**iPods became popular a little later than my teens – when I was in my mid-20s, apparently – so I have memories of stacks of records, and a tape-to-tape high speed dubbing deck I got for Christmas, and mix tapes and on and on.
I get overwhelmed with the amount of stuff that needs doing. On those days, I try to remember to make a DONE list. Not a checklist, no. When I finish a task, I put it on the list. There: concrete evidence that I’ve accomplished things, without the added stress of all the unchecked items to do.
Similarly, it’s important to write down wins. This is good career advice, of course: keep track of your wins, so when you have to have a review, or update your resume, you have a list of things right there. (You won’t remember them otherwise.) But for personal use, a “win” list is important. You don’t have to do it daily or weekly…just as you think of it.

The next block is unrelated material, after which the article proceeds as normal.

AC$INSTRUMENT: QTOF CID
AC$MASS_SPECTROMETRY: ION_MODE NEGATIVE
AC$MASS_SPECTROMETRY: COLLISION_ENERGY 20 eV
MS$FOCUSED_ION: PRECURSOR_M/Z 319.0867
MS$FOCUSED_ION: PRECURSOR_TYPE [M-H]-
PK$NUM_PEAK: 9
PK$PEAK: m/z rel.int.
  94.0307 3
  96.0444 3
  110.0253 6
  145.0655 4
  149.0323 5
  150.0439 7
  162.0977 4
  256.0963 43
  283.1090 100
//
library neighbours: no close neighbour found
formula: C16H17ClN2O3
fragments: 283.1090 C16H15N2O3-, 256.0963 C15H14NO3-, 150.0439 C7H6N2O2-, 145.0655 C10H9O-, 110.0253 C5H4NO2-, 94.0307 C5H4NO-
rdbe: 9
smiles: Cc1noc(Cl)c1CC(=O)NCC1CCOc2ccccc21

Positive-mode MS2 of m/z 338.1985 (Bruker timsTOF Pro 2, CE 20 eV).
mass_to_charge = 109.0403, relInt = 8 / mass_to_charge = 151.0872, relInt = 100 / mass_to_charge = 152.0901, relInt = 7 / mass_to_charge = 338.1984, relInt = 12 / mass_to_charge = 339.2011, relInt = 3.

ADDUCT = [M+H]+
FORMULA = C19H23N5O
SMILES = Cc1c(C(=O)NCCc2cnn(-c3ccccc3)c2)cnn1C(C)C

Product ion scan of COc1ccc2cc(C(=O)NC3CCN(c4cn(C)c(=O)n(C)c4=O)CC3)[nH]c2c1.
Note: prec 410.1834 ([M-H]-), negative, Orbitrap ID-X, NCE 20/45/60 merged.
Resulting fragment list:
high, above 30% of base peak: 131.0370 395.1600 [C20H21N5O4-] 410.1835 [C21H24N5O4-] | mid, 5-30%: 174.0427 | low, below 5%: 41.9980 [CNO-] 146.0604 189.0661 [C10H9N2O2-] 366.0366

It’s so easy to feel like a failure, because you Haven’t Yet Won. There is no Won. There is hardly ever, ever a Won. There is only one little-w “win” after another.
Write down your wins every so often, as they happen.
Last night, my data professional, security conscious husband got a trojan virus on his computer that permanently encrypted (locked) all his files away from him. This particular trojan (called CryptoWall) demands hundreds of dollars to unlock the files again. We may end up paying.
I wrote a more technical blog about this over on my database blog, but for those of you who might need a civilian’s guide to what’s up, there’s this blog.
- This trojan virus is for realz, and it can affect you. Like I said, we’re security conscious; Sean doesn’t open email attachments, download weird suff, all that. He still got it. There is literally no way to get the files back – no software, no company, no trick – unless he ponies up and they happen to provide the encryption key. We have security expert friends who say the exact same thing.